This is a striking reminder that what the Apocalypse sets before us are not primarily coded descriptions of actual historical events, but kaleidoscopic and polyvalent visions, which work by their evocative power, stretching our imaginations to their limits. Perhaps we are to think of these angels as the driving forces behind human armies, particularly the human enemies of God’s people and those that will eventually bring the great city to its knees (see the similar scene in 1 Enoch 56). (Boxall 148)

The Greek translated “two hundred million” literally means “two myriads of myriads” (2 x 10,000 x 10,000). “Attempts to reduce this expression to arithmetic miss the point. A ‘double myriad of myriads’ is an indefinite number of incalculable immensity” (Mounce Locations 3768-3769). This verse describes what in the ancient world would have been taken as an unstoppable force.

17 Now this is what the horses and their riders looked like in my vision: The riders had breastplates that were fiery red, dark blue, and sulfurous yellow in color. The heads of the horses looked like lions’ heads, and fire, smoke, and sulfur came out of their mouths.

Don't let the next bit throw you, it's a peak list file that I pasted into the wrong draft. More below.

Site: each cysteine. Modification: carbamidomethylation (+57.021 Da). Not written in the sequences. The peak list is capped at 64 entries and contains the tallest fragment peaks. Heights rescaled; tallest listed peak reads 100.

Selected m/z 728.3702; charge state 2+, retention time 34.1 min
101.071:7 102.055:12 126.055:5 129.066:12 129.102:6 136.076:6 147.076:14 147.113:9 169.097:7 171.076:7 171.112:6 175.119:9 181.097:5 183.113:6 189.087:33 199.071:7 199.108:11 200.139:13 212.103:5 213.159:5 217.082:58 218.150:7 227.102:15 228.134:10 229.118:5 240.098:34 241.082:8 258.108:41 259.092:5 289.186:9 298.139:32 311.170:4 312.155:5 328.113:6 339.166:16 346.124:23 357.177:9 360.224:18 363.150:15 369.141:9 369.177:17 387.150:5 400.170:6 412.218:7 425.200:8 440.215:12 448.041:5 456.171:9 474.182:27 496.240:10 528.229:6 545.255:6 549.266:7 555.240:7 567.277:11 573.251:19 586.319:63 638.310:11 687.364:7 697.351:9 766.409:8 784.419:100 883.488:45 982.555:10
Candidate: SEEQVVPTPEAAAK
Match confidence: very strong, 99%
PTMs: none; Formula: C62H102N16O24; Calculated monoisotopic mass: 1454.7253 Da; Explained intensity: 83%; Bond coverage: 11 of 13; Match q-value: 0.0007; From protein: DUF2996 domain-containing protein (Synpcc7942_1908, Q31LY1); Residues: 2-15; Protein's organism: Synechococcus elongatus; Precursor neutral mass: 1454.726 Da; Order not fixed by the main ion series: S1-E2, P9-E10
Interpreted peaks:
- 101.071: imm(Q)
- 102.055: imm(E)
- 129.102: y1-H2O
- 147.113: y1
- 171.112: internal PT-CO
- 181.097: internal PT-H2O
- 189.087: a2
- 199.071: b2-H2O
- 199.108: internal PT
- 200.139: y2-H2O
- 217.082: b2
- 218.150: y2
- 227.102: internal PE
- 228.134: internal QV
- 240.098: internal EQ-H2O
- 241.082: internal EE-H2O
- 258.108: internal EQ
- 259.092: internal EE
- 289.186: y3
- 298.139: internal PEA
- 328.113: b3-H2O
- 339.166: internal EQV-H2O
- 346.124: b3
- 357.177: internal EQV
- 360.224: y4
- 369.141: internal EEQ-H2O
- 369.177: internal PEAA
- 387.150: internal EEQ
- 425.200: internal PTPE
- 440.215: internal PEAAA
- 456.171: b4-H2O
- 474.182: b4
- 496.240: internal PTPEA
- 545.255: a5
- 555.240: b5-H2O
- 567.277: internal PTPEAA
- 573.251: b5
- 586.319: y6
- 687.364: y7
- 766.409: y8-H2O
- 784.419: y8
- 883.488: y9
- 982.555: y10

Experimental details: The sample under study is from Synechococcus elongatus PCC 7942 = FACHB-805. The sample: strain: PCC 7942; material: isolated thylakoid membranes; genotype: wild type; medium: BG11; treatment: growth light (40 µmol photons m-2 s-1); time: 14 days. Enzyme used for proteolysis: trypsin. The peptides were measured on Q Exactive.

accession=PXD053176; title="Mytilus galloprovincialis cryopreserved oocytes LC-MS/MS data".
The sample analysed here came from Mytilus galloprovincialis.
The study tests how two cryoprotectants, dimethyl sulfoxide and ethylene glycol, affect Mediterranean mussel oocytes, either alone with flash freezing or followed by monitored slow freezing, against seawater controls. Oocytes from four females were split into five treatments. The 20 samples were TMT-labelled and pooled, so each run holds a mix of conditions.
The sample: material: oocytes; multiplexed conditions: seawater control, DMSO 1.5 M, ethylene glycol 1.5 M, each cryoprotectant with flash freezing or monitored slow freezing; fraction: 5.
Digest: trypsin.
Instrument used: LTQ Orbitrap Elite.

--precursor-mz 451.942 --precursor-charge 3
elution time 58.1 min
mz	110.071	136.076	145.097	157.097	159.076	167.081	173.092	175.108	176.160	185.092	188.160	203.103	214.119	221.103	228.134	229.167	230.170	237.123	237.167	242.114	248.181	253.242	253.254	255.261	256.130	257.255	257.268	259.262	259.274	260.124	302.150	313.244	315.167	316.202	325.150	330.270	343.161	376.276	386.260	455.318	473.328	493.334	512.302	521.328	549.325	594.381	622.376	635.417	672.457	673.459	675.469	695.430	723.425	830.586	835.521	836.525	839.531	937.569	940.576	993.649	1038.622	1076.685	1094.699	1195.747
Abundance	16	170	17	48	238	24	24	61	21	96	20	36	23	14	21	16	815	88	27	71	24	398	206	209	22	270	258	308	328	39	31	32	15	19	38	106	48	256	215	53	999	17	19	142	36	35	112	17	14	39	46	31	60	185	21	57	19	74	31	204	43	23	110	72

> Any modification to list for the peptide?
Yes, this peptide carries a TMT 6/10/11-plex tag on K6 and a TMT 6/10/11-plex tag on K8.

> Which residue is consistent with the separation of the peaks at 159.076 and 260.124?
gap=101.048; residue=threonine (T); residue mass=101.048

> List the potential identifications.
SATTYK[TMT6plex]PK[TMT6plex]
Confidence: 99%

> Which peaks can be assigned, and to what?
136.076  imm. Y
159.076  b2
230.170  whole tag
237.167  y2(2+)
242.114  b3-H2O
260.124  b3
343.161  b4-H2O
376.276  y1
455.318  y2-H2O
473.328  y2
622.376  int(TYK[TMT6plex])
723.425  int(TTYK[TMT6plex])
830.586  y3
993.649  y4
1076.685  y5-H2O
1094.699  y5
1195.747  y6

Only here in the book of Revelation does John specifically indicate that his revelations are being mediated to him in a vision. The expression (“in my vision”) is not a “superfluous addition” but an indication that his descriptions are apt to be highly symbolic in nature. (Mounce Locations 3776-3778)

The Greek could mean that both the riders and the horses had breastplates. The Greek literally says the breastplates were of fire and hyacinth and brimstone, but the NET is most likely correct in taking the text to be describing the color, not the material, of the breastplates. The lion was the most ferocious beast known to the original readers and so horses with lion-like heads highlight the ferocity of this demonic cavalry. The fire, smoke, and sulfur coming from the mouth correspond to the colors in the breastplates.